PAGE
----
Start Your South Dakota Corporation Today!Get Started
Get an EIN
Your federal employer identification number (commonly known as an EIN or FEIN) is similar to a social security number for your business. The IRS assigns these numbers and uses them to easily identify individual corporations on tax filings, including federal corporate income tax returns.
Why does my South Dakota corporation need an EIN?
The IRS requires corporations to get an EIN for their federal tax filings, and the South Dakota Department of Revenue requires an EIN to apply for a South Dakota Tax License. You may also be asked for your EIN when opening a bank account, securing a loan, or applying for local business permits and licenses.
How do I get an EIN for my South Dakota corporation?
You can get an EIN directly from the IRS. The application is free, and most businesses can apply online. However, if you don’t have a social security number, you’ll need to submit a paper application form. Can’t bear to fill out yet another application? Hire Northwest to get your EIN for you. Just add on EIN service during checkout when you sign up for our incorporation service.
Write Corporate Bylaws
Bylaws are the internal rules you set for your business. They put into writing how decisions will be made and who gets to make those decisions. All the major organizational processes and procedures for your corporation will go in your bylaws.
For more on South Dakota Corporate Bylaws (including a free South Dakota Corporate Bylaws template), see our South Dakota Corporate Bylaws resource.
Do I need bylaws for my South Dakota corporation?
Yes. State statute SD Codified L § 47-1A-206 (2019) notes that bylaws shall be adopted either by the incorporators or the corporation’s board of directors.
You don’t have to submit bylaws to the state though. Corporate bylaws are internal documents you keep with your other corporate records, such as meeting minutes and resolutions.
What should bylaws include?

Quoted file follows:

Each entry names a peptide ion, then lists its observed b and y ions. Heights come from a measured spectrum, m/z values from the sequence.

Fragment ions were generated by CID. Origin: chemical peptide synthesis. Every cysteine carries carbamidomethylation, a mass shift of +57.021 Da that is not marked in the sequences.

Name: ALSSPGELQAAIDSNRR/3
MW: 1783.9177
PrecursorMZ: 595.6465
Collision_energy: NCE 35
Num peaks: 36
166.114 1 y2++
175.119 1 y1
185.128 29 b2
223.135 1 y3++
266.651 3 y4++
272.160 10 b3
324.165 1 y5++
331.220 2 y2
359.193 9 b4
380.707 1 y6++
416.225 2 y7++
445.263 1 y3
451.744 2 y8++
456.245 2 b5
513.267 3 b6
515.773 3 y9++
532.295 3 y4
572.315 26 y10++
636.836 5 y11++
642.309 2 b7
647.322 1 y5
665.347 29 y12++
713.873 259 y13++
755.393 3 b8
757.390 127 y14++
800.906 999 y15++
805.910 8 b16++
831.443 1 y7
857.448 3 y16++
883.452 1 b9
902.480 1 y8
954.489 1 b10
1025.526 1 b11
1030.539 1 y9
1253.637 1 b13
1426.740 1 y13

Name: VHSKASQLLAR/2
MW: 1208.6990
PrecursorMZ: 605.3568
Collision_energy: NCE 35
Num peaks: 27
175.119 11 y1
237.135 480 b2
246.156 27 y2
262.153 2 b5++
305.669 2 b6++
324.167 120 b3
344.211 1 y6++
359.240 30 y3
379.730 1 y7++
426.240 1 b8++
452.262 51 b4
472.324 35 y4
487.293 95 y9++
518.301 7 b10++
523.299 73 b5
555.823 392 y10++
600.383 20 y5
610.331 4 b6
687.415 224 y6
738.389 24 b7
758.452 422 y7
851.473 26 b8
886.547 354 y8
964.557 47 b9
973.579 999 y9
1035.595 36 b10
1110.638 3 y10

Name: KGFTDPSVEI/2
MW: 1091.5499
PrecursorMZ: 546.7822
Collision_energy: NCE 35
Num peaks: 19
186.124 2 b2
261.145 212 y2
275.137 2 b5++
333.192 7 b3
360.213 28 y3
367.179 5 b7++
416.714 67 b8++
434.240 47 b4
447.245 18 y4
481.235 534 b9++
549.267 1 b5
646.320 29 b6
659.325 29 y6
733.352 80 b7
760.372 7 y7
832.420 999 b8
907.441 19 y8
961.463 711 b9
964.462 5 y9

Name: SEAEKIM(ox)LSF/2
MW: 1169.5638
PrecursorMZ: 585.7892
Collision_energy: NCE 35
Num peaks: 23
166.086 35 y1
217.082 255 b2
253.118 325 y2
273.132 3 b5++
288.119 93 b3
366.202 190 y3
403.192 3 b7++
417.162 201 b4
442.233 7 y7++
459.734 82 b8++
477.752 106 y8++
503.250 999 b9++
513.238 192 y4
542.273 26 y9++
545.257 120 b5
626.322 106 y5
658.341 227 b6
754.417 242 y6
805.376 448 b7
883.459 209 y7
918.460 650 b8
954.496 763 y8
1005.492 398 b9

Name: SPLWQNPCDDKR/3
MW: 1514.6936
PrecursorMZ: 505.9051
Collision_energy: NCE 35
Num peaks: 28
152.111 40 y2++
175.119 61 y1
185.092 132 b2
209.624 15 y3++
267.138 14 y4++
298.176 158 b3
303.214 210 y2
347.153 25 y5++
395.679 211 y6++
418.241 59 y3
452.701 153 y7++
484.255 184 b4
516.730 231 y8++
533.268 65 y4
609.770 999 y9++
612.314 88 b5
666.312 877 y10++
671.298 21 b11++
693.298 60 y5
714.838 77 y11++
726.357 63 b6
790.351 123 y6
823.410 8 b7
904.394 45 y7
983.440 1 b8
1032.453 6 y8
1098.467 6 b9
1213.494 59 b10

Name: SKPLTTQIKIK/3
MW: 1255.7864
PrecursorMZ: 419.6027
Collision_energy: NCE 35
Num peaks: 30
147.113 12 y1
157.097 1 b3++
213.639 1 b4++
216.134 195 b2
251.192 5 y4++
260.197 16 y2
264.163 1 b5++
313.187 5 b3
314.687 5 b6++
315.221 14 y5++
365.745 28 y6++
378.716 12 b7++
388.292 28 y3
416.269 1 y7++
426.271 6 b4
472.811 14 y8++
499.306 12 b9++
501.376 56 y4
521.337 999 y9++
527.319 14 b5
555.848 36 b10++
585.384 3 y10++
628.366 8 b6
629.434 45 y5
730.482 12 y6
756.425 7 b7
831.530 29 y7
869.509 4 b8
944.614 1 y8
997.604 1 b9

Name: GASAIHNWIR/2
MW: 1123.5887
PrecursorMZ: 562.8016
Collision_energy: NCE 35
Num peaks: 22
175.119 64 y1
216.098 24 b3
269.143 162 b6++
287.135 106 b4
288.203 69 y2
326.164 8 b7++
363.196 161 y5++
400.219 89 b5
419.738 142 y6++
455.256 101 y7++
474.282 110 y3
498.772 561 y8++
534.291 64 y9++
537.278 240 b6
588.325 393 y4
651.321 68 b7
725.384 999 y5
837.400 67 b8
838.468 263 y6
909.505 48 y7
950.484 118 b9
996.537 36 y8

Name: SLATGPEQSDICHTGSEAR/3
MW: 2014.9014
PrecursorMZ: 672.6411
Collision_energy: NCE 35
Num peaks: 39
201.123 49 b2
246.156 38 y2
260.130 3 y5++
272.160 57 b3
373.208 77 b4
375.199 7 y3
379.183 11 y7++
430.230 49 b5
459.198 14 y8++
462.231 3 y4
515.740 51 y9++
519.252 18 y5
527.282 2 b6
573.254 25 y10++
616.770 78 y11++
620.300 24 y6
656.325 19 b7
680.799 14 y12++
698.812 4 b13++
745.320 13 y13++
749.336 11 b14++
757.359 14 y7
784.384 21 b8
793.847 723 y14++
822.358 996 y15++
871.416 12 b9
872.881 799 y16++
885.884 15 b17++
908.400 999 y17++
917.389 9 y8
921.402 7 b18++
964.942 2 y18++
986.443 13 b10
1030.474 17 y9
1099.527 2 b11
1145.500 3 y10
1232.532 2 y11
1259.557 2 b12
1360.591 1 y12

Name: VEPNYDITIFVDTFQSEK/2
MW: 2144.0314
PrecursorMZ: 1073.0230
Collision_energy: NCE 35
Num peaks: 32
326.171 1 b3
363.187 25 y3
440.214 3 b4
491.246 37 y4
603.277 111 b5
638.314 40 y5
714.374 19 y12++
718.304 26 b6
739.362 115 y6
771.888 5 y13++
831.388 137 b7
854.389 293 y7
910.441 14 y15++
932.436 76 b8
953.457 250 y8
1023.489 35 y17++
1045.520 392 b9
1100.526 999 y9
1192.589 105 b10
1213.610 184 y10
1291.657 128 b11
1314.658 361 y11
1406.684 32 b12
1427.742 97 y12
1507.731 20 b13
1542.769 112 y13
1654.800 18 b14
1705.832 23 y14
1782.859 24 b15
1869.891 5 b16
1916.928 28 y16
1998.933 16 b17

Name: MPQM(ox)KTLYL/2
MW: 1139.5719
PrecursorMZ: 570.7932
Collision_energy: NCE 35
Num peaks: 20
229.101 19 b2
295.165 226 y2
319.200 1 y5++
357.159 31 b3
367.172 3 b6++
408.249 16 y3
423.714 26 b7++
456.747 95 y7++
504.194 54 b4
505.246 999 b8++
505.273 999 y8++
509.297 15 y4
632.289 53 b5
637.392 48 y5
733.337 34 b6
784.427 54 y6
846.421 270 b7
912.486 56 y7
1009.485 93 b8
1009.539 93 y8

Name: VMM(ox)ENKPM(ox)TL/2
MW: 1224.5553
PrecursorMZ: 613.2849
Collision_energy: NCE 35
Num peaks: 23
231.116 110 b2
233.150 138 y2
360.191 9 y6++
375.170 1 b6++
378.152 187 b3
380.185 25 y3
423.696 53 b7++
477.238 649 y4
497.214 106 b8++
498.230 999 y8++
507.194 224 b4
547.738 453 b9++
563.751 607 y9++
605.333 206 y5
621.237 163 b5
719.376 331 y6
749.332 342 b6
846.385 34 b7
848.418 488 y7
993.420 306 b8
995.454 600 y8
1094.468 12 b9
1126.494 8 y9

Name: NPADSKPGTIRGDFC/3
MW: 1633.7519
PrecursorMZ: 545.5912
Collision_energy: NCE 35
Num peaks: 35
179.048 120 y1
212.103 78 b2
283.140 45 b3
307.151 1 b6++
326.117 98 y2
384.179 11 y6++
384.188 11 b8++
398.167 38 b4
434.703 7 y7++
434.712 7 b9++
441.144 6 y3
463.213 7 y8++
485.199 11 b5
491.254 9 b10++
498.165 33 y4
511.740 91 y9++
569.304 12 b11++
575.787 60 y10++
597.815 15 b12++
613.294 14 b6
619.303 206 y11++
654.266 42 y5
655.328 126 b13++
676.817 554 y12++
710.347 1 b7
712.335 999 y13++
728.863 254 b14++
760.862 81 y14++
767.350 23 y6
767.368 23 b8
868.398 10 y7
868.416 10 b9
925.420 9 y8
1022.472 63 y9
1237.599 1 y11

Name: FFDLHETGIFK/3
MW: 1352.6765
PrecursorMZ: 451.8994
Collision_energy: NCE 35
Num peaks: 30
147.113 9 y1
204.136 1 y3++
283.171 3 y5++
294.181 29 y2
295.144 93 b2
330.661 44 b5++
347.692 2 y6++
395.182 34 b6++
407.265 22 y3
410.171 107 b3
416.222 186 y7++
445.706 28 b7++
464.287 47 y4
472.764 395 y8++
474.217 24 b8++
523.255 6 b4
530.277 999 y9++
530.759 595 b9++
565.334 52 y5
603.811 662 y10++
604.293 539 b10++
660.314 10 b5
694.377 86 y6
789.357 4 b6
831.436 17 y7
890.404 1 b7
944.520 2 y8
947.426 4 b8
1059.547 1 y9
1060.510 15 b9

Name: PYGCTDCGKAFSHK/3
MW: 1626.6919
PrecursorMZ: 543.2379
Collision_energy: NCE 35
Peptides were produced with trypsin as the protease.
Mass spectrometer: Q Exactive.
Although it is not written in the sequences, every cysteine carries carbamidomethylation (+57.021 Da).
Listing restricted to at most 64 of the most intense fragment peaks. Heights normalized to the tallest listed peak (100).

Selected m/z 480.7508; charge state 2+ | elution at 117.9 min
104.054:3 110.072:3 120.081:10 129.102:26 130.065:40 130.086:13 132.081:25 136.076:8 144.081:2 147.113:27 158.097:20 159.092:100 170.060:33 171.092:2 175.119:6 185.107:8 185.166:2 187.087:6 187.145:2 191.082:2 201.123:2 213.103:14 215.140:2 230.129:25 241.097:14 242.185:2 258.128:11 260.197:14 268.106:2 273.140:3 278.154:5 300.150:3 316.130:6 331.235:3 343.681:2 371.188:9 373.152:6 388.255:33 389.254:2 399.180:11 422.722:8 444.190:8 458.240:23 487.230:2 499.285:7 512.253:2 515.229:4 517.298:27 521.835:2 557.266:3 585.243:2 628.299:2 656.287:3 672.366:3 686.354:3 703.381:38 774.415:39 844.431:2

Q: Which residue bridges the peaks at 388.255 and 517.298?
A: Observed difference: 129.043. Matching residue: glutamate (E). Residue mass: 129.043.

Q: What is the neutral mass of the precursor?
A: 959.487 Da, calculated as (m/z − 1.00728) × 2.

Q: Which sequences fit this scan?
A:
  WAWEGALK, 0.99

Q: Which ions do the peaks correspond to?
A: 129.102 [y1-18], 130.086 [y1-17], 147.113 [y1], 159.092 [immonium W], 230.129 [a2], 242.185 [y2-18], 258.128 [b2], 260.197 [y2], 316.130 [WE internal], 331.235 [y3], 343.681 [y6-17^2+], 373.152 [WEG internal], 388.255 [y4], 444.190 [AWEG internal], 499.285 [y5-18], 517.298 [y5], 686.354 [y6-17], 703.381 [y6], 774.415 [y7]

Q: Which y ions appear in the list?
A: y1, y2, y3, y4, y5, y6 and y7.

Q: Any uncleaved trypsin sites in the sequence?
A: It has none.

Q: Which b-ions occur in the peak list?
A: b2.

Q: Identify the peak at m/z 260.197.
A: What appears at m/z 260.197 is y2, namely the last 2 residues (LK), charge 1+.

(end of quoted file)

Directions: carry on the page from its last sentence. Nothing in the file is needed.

Corporate bylaws cover basic policies and procedures for issues such as company finances and management. Bylaws should cover a range of topics, answering key questions like those below:
Meetings: When and where will meetings for shareholders and directors be held? How many attendees are required to transact business? What are the procedures for voting or proxy voting? How do you call a special meeting? What actions can be taken without a meeting?
Stock: How are stock certificates issued and transferred? How is voting affected by issues such as corporate stock owners or fractional shares?
Directors and officers: How many directors must there be? Which officer positions are required? What powers do they have? How do you fill a vacancy or remove a director or officer?
Finances: What are the procedures for retaining profits, issuing dividends, and paying bills? Who can withdraw money from the corporate bank account or sign checks?
Records: Where is the corporate book to be kept? What information will be maintained? How are requests for review or access honored? Can records or copies be kept or distributed digitally?
Amendments and emergencies: Who can amend bylaws and how? Can emergency bylaws be adopted in the case of disaster?
South Dakota bylaws can make other provisions as well, assuming additions are in accordance with state law. For example, South Dakota state law does not require a corporation’s board of directors to give notice of the date, time, place, or purpose of a meeting. However, SD Codified L § 47-1A-822 (2019) states that a South Dakota corporation’s bylaws can require the corporation’s board of directors to give notice before holding a meeting and dictate the specifics of that notice.
How do I write bylaws?
Creating bylaws can be overwhelming—where do you start? Northwest can help. We give you free corporate bylaws when you hire us to form your South Dakota corporation. We know what kinds of topics and questions corporations need to address, and we’ve spent years refining and improving our forms. We offer many other free corporate forms as well, including templates for resolutions and meeting minutes.
Hold an Organizational Meeting